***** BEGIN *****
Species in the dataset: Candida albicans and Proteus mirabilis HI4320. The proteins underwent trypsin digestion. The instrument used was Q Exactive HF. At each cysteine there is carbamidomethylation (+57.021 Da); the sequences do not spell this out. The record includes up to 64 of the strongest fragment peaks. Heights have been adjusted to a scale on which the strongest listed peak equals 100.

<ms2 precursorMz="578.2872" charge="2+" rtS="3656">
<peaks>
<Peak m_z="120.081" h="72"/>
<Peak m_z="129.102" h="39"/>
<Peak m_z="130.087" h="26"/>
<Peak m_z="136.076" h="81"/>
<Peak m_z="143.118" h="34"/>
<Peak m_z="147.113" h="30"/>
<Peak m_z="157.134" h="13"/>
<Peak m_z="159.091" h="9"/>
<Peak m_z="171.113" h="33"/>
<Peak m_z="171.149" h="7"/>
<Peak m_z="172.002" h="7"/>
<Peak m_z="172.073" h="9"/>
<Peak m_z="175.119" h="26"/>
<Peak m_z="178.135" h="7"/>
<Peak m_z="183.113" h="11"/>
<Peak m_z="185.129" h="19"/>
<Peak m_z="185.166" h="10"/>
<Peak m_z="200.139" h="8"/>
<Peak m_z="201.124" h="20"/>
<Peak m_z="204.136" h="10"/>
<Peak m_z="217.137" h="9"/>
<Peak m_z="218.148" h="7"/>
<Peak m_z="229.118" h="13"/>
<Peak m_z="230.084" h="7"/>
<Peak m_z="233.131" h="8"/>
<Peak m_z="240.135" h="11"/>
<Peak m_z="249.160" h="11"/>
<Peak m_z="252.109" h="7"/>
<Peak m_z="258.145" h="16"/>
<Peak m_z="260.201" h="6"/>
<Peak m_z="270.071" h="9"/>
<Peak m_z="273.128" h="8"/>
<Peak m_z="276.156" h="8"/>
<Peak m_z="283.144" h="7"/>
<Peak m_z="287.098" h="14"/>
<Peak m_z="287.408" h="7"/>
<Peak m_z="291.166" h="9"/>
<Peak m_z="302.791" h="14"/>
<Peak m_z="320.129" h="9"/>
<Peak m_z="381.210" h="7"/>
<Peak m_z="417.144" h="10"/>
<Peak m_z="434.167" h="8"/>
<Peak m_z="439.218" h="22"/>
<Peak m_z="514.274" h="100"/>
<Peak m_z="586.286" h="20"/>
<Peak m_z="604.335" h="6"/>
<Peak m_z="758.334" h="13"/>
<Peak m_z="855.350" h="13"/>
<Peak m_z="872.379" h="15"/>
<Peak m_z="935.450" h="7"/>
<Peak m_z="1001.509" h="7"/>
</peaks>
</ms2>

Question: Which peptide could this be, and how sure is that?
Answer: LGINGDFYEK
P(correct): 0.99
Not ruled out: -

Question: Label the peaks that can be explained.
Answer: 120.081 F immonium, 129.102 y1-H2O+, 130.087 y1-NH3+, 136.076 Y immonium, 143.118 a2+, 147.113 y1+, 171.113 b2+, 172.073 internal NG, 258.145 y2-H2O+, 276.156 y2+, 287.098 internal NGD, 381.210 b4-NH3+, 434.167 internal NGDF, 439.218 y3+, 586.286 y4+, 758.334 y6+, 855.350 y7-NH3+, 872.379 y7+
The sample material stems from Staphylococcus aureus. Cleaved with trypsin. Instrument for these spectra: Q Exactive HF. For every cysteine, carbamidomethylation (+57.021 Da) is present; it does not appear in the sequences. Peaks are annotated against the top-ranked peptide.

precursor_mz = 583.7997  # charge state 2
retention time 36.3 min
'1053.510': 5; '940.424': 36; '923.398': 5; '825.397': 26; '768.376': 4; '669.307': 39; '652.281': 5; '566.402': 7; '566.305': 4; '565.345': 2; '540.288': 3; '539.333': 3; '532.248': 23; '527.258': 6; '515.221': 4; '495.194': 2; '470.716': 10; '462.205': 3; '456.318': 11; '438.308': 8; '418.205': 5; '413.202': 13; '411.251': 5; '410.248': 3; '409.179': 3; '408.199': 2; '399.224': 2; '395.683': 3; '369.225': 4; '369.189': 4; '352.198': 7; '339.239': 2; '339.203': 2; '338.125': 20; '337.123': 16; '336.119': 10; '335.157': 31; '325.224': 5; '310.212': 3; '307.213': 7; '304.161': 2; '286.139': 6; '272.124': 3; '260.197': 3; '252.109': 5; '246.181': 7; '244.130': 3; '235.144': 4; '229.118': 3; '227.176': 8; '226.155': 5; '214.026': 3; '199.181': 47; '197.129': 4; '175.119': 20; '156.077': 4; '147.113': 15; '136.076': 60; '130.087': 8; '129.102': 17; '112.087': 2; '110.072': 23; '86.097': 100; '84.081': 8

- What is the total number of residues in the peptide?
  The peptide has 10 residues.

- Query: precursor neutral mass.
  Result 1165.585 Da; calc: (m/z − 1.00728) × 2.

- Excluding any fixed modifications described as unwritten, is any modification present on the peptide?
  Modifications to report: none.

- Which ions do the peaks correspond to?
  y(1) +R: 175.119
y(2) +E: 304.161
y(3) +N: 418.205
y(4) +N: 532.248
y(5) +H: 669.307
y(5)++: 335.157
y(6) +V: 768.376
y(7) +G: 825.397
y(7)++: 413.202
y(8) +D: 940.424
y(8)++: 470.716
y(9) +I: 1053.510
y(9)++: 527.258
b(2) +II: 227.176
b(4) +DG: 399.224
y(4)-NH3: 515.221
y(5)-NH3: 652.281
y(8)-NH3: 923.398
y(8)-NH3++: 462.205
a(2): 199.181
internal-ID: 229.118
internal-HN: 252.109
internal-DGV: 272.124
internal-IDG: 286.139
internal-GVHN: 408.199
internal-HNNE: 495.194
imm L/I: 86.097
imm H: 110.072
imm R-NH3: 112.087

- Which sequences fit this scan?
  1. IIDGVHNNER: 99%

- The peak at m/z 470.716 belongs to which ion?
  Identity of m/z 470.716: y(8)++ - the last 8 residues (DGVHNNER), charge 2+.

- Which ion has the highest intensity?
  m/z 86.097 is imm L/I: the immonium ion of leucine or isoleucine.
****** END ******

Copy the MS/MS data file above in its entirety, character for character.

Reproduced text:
Species in the dataset: Candida albicans and Proteus mirabilis HI4320. The proteins underwent trypsin digestion. The instrument used was Q Exactive HF. At each cysteine there is carbamidomethylation (+57.021 Da); the sequences do not spell this out. The record includes up to 64 of the strongest fragment peaks. Heights have been adjusted to a scale on which the strongest listed peak equals 100.

<ms2 precursorMz="578.2872" charge="2+" rtS="3656">
<peaks>
<Peak m_z="120.081" h="72"/>
<Peak m_z="129.102" h="39"/>
<Peak m_z="130.087" h="26"/>
<Peak m_z="136.076" h="81"/>
<Peak m_z="143.118" h="34"/>
<Peak m_z="147.113" h="30"/>
<Peak m_z="157.134" h="13"/>
<Peak m_z="159.091" h="9"/>
<Peak m_z="171.113" h="33"/>
<Peak m_z="171.149" h="7"/>
<Peak m_z="172.002" h="7"/>
<Peak m_z="172.073" h="9"/>
<Peak m_z="175.119" h="26"/>
<Peak m_z="178.135" h="7"/>
<Peak m_z="183.113" h="11"/>
<Peak m_z="185.129" h="19"/>
<Peak m_z="185.166" h="10"/>
<Peak m_z="200.139" h="8"/>
<Peak m_z="201.124" h="20"/>
<Peak m_z="204.136" h="10"/>
<Peak m_z="217.137" h="9"/>
<Peak m_z="218.148" h="7"/>
<Peak m_z="229.118" h="13"/>
<Peak m_z="230.084" h="7"/>
<Peak m_z="233.131" h="8"/>
<Peak m_z="240.135" h="11"/>
<Peak m_z="249.160" h="11"/>
<Peak m_z="252.109" h="7"/>
<Peak m_z="258.145" h="16"/>
<Peak m_z="260.201" h="6"/>
<Peak m_z="270.071" h="9"/>
<Peak m_z="273.128" h="8"/>
<Peak m_z="276.156" h="8"/>
<Peak m_z="283.144" h="7"/>
<Peak m_z="287.098" h="14"/>
<Peak m_z="287.408" h="7"/>
<Peak m_z="291.166" h="9"/>
<Peak m_z="302.791" h="14"/>
<Peak m_z="320.129" h="9"/>
<Peak m_z="381.210" h="7"/>
<Peak m_z="417.144" h="10"/>
<Peak m_z="434.167" h="8"/>
<Peak m_z="439.218" h="22"/>
<Peak m_z="514.274" h="100"/>
<Peak m_z="586.286" h="20"/>
<Peak m_z="604.335" h="6"/>
<Peak m_z="758.334" h="13"/>
<Peak m_z="855.350" h="13"/>
<Peak m_z="872.379" h="15"/>
<Peak m_z="935.450" h="7"/>
<Peak m_z="1001.509" h="7"/>
</peaks>
</ms2>

Question: Which peptide could this be, and how sure is that?
Answer: LGINGDFYEK
P(correct): 0.99
Not ruled out: -

Question: Label the peaks that can be explained.
Answer: 120.081 F immonium, 129.102 y1-H2O+, 130.087 y1-NH3+, 136.076 Y immonium, 143.118 a2+, 147.113 y1+, 171.113 b2+, 172.073 internal NG, 258.145 y2-H2O+, 276.156 y2+, 287.098 internal NGD, 381.210 b4-NH3+, 434.167 internal NGDF, 439.218 y3+, 586.286 y4+, 758.334 y6+, 855.350 y7-NH3+, 872.379 y7+
The sample material stems from Staphylococcus aureus. Cleaved with trypsin. Instrument for these spectra: Q Exactive HF. For every cysteine, carbamidomethylation (+57.021 Da) is present; it does not appear in the sequences. Peaks are annotated against the top-ranked peptide.

precursor_mz = 583.7997  # charge state 2
retention time 36.3 min
'1053.510': 5; '940.424': 36; '923.398': 5; '825.397': 26; '768.376': 4; '669.307': 39; '652.281': 5; '566.402': 7; '566.305': 4; '565.345': 2; '540.288': 3; '539.333': 3; '532.248': 23; '527.258': 6; '515.221': 4; '495.194': 2; '470.716': 10; '462.205': 3; '456.318': 11; '438.308': 8; '418.205': 5; '413.202': 13; '411.251': 5; '410.248': 3; '409.179': 3; '408.199': 2; '399.224': 2; '395.683': 3; '369.225': 4; '369.189': 4; '352.198': 7; '339.239': 2; '339.203': 2; '338.125': 20; '337.123': 16; '336.119': 10; '335.157': 31; '325.224': 5; '310.212': 3; '307.213': 7; '304.161': 2; '286.139': 6; '272.124': 3; '260.197': 3; '252.109': 5; '246.181': 7; '244.130': 3; '235.144': 4; '229.118': 3; '227.176': 8; '226.155': 5; '214.026': 3; '199.181': 47; '197.129': 4; '175.119': 20; '156.077': 4; '147.113': 15; '136.076': 60; '130.087': 8; '129.102': 17; '112.087': 2; '110.072': 23; '86.097': 100; '84.081': 8

- What is the total number of residues in the peptide?
  The peptide has 10 residues.

- Query: precursor neutral mass.
  Result 1165.585 Da; calc: (m/z − 1.00728) × 2.

- Excluding any fixed modifications described as unwritten, is any modification present on the peptide?
  Modifications to report: none.

- Which ions do the peaks correspond to?
  y(1) +R: 175.119
y(2) +E: 304.161
y(3) +N: 418.205
y(4) +N: 532.248
y(5) +H: 669.307
y(5)++: 335.157
y(6) +V: 768.376
y(7) +G: 825.397
y(7)++: 413.202
y(8) +D: 940.424
y(8)++: 470.716
y(9) +I: 1053.510
y(9)++: 527.258
b(2) +II: 227.176
b(4) +DG: 399.224
y(4)-NH3: 515.221
y(5)-NH3: 652.281
y(8)-NH3: 923.398
y(8)-NH3++: 462.205
a(2): 199.181
internal-ID: 229.118
internal-HN: 252.109
internal-DGV: 272.124
internal-IDG: 286.139
internal-GVHN: 408.199
internal-HNNE: 495.194
imm L/I: 86.097
imm H: 110.072
imm R-NH3: 112.087

- Which sequences fit this scan?
  1. IIDGVHNNER: 99%

- The peak at m/z 470.716 belongs to which ion?
  Identity of m/z 470.716: y(8)++ - the last 8 residues (DGVHNNER), charge 2+.

- Which ion has the highest intensity?
  m/z 86.097 is imm L/I: the immonium ion of leucine or isoleucine.